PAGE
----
My sheathing may be attached to the surface to be covered in any suitable or desired manner. In my copending application, ex ecuted of even date herewith, Serial No.
I have described and claimed an improved method of making a metallic surfzmcsheathing embodying the invention forming the subject-1natter of the present application. I prefer to make the sheathingin the following manner: The rst thoroughly surface 1 to be sheathed is cleansed, to this surface is applied a layer of paint 2, which is allowed i to dry until it becomes tacky, Fig. 1, upon this tacky surface particles of granulated lead 3 are projected, the particles of lead being in diameter about twice the thickness of the layer of paint and being forced into the paint until they are partially embedded therein, Fig. 2, finely-divided solder i is projected against the surface of the paint between the particles of lead, Fig. 3, and then the surface is rolled or hammered without excessive pressure to bring the lead and solder into intimate contact and to remove the larger inequalities of the surface, but without bringing the paint to the surface, Fig. 4. The paint is allowed to dry. ThenI apply a coating of soldering fluid, and go over the whole surface with a hot soldering-iron, melting the surface solder and uniting the particles of lead into a continuous metallic surface-sheathing, Fig. 5. In this connection it will be noted that while my Patent No. (329,426, dated July 25, 1899, Antifouling coating for metal structures, shows a metallic sheathing in which particles of copper are supported by an adhesive paint, said particles of copper are not welded or soldered into a continuous im perforate metallic sheathing, because if the said coating be examined with a magnifying-glass it will be found that while the particles of copper are very close together and while many of the particles are in close contact with each other there are numerous small interstices between some of the particles of copper which are filled by the paint which supports them.
The object of the present invention is to make a metallic surface -sheathing which shall be such as to prevent the access of subseams stances to the paint and the surface which supports it.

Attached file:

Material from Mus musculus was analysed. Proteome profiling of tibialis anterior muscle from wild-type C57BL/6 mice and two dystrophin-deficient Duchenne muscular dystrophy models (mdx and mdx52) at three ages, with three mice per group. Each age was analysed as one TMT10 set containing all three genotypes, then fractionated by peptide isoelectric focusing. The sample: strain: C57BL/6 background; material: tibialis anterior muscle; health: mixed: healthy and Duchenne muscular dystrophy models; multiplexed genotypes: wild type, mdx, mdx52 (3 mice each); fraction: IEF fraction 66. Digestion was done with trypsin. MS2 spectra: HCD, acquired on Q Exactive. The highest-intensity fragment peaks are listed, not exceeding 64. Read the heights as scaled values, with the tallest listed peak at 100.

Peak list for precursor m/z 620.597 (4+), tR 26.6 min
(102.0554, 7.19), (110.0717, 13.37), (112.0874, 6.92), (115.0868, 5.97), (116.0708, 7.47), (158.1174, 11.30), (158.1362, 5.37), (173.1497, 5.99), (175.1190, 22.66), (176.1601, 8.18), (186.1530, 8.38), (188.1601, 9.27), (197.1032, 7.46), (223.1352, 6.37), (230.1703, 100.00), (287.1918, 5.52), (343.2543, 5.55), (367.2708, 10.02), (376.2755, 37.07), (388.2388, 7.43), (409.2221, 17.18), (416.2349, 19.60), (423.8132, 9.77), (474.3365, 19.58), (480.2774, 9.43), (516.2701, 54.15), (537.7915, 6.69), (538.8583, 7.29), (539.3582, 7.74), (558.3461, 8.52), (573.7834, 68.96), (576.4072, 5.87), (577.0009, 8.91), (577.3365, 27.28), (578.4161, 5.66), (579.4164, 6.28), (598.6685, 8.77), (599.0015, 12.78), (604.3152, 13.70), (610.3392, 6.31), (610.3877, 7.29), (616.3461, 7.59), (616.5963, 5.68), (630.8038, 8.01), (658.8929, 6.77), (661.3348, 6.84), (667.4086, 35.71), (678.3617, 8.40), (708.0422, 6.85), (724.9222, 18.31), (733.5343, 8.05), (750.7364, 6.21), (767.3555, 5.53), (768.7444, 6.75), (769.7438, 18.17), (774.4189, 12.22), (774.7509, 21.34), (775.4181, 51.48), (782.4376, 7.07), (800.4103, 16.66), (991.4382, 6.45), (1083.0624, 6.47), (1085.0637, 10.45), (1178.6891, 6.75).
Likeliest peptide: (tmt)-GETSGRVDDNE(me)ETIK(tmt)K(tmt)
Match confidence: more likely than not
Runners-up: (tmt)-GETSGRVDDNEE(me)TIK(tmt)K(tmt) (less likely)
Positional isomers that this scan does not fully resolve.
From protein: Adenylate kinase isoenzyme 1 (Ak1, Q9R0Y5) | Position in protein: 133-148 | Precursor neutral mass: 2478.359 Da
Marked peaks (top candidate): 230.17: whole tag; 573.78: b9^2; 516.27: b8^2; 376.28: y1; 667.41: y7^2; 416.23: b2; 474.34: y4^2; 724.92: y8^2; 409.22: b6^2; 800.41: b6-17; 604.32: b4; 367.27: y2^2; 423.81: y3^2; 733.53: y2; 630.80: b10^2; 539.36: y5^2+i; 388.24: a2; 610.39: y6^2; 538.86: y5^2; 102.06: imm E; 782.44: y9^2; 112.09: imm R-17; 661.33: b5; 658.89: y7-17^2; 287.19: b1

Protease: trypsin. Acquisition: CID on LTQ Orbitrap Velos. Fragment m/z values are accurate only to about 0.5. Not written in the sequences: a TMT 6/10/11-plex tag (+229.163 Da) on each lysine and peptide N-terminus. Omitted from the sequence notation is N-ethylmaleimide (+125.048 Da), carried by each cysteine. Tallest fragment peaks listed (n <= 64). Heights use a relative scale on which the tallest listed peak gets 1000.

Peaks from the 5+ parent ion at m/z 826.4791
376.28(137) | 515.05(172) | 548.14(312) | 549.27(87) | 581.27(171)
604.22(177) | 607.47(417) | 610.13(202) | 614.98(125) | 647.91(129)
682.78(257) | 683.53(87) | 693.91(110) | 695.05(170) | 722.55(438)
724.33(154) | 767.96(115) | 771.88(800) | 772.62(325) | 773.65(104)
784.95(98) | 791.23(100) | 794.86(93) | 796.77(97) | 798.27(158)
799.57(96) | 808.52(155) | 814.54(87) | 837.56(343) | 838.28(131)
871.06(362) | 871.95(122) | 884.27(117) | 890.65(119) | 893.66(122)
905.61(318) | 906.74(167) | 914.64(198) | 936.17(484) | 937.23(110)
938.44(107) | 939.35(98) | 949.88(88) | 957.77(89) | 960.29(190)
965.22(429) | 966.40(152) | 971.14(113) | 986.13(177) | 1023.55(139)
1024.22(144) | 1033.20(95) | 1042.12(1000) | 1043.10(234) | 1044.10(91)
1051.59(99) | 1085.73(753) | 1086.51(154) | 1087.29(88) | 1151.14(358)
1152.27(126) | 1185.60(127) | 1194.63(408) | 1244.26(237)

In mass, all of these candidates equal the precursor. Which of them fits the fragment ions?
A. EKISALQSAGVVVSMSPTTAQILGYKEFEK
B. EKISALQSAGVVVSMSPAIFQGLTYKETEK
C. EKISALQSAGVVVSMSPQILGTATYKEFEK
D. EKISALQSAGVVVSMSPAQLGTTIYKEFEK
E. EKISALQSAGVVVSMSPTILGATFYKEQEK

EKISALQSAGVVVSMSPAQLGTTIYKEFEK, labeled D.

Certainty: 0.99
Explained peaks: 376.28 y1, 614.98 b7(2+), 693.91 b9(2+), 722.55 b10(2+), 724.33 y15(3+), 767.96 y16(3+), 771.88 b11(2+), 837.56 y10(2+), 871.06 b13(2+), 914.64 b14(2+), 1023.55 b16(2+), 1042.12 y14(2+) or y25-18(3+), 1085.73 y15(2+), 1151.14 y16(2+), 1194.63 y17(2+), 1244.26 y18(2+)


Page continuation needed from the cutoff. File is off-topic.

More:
Having thus described my invention, I claim as new and desire to secure by Letters Patent of the United States- 1. A metallic surface-sheathing consisting of a continuous imperforate sheathing of metal or alloy and a layer of paint by which said sheathing is attached to the surface to be covered, substantially as described.
2. A metallic surface-sheathing consisting of a layer of paint studded with granulated or comminnted metal or alloy, the particles of which are united to form a metallic sur face, substantially as described.
3. A metallic surface-sheathing consisting of a layer of paint studded with granulated or comminuted solderabl'e metal or alloy having particles of solder studding the surface of the paint in the interstices between the particles of metal or alloy, the particles of metal or alloy and solder being united together to form a metallic surface, substantially as described.
4-. A metallic surface-sheathing consisting of a layer of paint studded with granulated or comminute'd solderable metal or alloy having smaller particles of solder studding the surface of the paint in the interstices between the larger particles of metal or alloy, the particles of metal or alloy and solder being united together to form a metallic surface, substaiitially as described.
In testimony whereof I aflix my signature in presence of two witnesses.
GEORGE I). COLitii iAN.
lions-en VAN Evnnmv, Amman .TI. HILDRETH.